Arkansas River Shiner (Notropis girardi)
(Federally listed as Threatened)
Description: This is a small streamlined minnow that rarely exceeds 2.5 inches in length. The upper body color is a very light tan, and the sides and belly are a silvery white. There is a small, dark chevron-shaped marking at the base of the tail fin. This species lives in schools and feeds on small aquatic insects and invertebrates.
Habitat: The Arkansas River Shiner inhabits the shallow braided channels of wide sandy prairie rivers in the Arkansas River system. Schools of shiners often gather on the lee side of sandbars and ridges of sand it the river channel. They spawn after heavy summer rains and their eggs drift with the water current and develop as they are carried downstream.
Current and Historic Distribution: At the present time, nearly all of the remaining Arkansas River Shiners occur in the Canadian River in Oklahoma, western Texas and eastern New Mexico. A small population may persist in the Cimarron River in Oklahoma, and an isolated population occurs in the Pecos River in southwestern Texas where they were accidentally introduced. Historically, the Arkansas River Shiner occupied all of the major river tributaries to the Arkansas River in the Great Plains including the Cimarron, North Canadian and Canadian rivers as well as the Arkansas River itself.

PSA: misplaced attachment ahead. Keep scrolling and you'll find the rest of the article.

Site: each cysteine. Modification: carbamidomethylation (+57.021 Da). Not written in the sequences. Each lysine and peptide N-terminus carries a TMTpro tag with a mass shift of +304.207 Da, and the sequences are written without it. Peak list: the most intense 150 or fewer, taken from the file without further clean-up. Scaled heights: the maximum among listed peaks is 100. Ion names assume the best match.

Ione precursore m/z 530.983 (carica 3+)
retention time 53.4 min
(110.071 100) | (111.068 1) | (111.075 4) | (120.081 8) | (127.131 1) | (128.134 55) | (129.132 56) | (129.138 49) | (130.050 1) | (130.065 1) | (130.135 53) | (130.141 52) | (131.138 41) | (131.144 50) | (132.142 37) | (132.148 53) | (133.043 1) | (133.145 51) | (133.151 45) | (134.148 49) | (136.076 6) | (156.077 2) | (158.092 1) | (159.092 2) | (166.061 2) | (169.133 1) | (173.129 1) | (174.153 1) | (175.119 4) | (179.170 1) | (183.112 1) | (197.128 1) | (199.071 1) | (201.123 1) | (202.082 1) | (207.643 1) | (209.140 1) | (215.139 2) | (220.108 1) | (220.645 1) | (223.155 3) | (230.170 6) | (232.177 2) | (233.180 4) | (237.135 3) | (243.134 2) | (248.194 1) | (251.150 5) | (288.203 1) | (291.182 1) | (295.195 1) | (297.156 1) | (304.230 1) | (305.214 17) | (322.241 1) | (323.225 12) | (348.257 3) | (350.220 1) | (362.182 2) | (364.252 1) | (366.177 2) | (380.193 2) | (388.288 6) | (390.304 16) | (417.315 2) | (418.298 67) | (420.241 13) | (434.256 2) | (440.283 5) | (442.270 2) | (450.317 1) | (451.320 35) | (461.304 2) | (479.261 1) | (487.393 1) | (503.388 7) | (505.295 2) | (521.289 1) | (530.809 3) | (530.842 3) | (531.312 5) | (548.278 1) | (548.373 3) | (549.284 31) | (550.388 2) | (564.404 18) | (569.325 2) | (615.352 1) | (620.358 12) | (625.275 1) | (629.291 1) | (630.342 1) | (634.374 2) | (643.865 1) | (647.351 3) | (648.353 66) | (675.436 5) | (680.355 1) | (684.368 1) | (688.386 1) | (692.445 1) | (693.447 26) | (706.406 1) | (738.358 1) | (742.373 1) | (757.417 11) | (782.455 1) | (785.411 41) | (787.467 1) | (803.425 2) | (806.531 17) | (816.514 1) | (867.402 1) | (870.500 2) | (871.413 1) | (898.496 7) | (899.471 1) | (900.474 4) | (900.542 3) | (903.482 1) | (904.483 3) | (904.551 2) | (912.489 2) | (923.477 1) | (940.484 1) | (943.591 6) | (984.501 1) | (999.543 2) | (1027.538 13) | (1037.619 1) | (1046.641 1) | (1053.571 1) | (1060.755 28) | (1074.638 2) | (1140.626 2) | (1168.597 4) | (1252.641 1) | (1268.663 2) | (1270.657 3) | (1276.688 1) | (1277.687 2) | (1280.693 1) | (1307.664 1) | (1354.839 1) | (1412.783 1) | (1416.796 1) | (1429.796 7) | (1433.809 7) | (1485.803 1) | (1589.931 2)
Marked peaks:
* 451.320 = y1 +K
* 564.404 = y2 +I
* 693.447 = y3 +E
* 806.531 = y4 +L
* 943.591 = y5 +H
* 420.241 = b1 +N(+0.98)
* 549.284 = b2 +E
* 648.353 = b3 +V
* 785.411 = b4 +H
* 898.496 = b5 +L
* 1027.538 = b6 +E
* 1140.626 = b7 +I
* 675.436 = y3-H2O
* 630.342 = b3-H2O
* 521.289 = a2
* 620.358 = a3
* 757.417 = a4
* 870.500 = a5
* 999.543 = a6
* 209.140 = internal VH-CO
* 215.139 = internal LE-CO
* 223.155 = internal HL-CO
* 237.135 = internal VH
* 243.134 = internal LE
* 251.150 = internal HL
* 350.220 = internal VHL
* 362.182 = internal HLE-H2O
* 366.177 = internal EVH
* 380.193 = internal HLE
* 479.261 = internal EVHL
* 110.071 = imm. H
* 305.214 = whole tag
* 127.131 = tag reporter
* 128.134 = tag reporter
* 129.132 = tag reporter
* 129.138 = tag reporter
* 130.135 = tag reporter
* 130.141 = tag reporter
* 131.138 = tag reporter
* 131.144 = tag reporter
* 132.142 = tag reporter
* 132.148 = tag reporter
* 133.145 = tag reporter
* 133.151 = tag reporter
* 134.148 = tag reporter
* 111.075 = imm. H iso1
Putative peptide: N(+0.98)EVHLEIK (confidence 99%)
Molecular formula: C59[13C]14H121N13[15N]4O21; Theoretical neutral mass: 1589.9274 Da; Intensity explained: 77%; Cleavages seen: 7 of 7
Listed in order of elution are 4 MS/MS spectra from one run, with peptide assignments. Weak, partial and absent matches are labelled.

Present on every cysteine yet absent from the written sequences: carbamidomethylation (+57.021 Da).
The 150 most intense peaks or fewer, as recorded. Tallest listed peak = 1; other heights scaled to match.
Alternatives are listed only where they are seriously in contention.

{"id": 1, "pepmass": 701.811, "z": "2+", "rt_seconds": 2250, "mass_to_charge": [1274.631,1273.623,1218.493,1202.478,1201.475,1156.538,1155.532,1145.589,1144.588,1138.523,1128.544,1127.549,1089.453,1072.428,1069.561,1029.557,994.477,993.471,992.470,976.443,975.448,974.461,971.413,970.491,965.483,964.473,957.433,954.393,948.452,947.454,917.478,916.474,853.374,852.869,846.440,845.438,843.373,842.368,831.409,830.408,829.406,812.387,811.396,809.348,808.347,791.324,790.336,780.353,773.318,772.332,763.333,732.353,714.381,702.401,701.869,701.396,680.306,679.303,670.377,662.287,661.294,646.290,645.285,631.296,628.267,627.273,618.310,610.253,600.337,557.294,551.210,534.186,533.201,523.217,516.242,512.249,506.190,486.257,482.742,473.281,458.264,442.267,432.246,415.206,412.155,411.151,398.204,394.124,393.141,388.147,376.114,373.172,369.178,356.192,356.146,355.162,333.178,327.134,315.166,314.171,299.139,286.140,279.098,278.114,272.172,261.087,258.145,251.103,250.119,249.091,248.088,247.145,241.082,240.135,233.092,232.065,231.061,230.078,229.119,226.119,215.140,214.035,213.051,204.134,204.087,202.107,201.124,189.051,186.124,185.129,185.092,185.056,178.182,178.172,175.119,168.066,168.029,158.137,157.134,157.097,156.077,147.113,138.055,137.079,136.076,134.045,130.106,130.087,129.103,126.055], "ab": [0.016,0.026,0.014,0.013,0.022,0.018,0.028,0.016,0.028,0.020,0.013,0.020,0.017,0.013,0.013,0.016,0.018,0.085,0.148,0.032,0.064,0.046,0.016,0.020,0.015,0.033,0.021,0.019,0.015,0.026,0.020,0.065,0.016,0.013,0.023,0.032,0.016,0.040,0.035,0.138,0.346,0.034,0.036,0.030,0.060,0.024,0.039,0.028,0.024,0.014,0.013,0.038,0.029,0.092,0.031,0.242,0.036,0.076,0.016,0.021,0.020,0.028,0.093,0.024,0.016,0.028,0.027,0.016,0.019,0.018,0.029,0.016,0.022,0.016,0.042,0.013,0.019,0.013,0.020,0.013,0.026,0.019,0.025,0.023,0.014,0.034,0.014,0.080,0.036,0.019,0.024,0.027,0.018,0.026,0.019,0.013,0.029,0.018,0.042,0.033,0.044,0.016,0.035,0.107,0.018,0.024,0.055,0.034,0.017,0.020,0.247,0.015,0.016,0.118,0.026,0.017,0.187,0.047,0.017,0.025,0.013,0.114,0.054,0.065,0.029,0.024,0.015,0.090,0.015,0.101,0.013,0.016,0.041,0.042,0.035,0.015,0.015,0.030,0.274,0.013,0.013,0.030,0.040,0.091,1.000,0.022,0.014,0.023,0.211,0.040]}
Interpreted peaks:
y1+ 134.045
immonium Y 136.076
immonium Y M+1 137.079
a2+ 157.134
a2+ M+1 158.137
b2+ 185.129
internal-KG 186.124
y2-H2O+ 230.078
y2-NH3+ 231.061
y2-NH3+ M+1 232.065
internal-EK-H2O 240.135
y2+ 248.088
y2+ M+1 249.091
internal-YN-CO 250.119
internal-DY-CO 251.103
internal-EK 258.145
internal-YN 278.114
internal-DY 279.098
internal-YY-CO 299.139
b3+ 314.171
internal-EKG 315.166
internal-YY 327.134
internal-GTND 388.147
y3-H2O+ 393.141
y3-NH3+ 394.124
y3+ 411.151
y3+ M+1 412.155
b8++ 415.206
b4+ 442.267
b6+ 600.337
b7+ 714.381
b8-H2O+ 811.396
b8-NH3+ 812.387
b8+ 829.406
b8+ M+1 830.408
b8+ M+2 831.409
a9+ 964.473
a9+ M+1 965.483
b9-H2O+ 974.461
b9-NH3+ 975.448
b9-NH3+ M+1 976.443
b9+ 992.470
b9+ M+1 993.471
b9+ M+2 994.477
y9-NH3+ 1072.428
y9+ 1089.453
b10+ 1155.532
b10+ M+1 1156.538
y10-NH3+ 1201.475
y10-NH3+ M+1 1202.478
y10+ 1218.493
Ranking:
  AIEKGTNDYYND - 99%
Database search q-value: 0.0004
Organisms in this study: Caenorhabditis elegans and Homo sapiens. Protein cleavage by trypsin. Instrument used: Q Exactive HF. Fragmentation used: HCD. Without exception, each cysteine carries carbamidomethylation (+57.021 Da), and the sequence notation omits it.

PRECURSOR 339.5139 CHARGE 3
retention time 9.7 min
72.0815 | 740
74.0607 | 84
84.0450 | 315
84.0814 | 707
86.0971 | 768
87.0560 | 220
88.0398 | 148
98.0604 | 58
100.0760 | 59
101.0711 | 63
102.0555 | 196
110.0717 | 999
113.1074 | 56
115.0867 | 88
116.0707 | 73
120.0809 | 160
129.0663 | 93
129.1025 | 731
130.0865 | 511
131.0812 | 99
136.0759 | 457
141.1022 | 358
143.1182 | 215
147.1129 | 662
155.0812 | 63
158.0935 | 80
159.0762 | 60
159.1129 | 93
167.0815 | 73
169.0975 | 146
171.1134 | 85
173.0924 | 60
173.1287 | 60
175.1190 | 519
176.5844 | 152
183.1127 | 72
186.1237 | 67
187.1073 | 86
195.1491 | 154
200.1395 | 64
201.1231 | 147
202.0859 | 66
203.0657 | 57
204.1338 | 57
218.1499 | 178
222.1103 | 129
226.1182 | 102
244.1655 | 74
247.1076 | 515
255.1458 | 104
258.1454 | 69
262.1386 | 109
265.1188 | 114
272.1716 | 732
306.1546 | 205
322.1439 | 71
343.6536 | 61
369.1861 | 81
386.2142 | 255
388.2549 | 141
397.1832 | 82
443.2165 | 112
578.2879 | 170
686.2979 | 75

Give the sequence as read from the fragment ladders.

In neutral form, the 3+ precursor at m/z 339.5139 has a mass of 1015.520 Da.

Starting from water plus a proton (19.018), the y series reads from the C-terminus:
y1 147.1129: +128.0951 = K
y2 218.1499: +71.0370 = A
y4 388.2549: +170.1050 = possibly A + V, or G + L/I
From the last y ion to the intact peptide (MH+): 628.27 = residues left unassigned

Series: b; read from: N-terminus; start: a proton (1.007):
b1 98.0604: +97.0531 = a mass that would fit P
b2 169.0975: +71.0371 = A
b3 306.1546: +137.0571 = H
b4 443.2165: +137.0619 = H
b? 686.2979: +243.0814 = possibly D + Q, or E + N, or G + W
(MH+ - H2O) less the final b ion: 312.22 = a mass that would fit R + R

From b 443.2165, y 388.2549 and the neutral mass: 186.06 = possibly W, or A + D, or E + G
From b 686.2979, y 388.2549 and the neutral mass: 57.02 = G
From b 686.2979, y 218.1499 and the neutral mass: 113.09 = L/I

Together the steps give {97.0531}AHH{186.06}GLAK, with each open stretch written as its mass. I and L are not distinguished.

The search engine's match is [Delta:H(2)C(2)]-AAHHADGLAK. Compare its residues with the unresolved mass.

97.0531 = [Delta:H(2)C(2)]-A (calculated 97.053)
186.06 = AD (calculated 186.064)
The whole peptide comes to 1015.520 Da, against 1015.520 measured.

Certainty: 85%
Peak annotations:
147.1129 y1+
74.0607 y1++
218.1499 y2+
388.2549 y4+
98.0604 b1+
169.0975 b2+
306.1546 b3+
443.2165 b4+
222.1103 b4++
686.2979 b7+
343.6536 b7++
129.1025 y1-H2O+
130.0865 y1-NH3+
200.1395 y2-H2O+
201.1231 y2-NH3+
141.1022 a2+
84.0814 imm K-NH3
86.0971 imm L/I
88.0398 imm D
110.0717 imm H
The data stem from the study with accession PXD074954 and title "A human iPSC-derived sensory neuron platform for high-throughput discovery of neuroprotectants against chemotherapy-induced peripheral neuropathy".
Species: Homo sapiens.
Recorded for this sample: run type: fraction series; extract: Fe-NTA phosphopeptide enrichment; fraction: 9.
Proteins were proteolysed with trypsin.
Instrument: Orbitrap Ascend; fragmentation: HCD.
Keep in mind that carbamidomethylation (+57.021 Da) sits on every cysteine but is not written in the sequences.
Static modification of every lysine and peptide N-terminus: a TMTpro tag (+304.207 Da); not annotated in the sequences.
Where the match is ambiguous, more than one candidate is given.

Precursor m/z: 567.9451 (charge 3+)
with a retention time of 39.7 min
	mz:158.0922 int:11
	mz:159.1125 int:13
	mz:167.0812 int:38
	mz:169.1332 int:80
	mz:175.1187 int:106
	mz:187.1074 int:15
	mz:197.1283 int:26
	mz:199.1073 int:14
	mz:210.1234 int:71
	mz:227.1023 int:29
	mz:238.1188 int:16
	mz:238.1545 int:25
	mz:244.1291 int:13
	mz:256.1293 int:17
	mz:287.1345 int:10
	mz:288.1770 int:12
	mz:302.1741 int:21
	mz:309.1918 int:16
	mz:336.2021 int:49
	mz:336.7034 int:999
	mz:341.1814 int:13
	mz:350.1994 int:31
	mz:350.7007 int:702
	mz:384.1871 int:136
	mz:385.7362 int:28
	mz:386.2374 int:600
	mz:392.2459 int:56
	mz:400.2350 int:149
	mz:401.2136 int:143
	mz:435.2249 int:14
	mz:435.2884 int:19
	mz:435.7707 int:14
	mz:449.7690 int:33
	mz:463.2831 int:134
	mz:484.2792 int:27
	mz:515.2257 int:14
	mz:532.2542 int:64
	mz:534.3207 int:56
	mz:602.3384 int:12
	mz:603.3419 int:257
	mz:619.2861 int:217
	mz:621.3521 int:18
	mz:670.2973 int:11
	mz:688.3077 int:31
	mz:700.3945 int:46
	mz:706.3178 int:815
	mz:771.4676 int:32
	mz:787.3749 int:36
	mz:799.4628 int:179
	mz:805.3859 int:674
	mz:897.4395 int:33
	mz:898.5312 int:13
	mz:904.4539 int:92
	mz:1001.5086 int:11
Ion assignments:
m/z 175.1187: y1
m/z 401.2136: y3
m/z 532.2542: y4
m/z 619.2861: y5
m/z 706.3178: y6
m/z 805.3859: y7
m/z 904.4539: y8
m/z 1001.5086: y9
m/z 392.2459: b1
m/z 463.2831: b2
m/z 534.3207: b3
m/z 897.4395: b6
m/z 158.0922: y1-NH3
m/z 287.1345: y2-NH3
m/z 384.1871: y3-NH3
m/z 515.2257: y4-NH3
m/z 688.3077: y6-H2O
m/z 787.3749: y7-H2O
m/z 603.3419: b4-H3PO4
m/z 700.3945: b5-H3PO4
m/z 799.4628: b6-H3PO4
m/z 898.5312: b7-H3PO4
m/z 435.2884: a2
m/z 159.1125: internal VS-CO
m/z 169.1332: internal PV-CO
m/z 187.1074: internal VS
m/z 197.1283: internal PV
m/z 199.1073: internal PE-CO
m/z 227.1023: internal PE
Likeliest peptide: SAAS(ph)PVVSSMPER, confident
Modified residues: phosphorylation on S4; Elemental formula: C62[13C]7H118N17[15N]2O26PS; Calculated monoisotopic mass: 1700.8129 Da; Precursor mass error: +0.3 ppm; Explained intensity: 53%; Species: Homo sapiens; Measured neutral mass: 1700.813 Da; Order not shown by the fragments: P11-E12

Reasons for Decline: Since the 1950s, the Arkansas River Shiner has decline dramatically and has been extirpated from nearly 80% of its historic range. The reasons for its decline are unclear but the alteration of river flow patterns as a result of reservoir construction and the removal of water from the watershed for irrigation and household use has probably had the greatest effect. Competition with the accidentally introduced Red River Shiner, may have affected the Cimarron River population.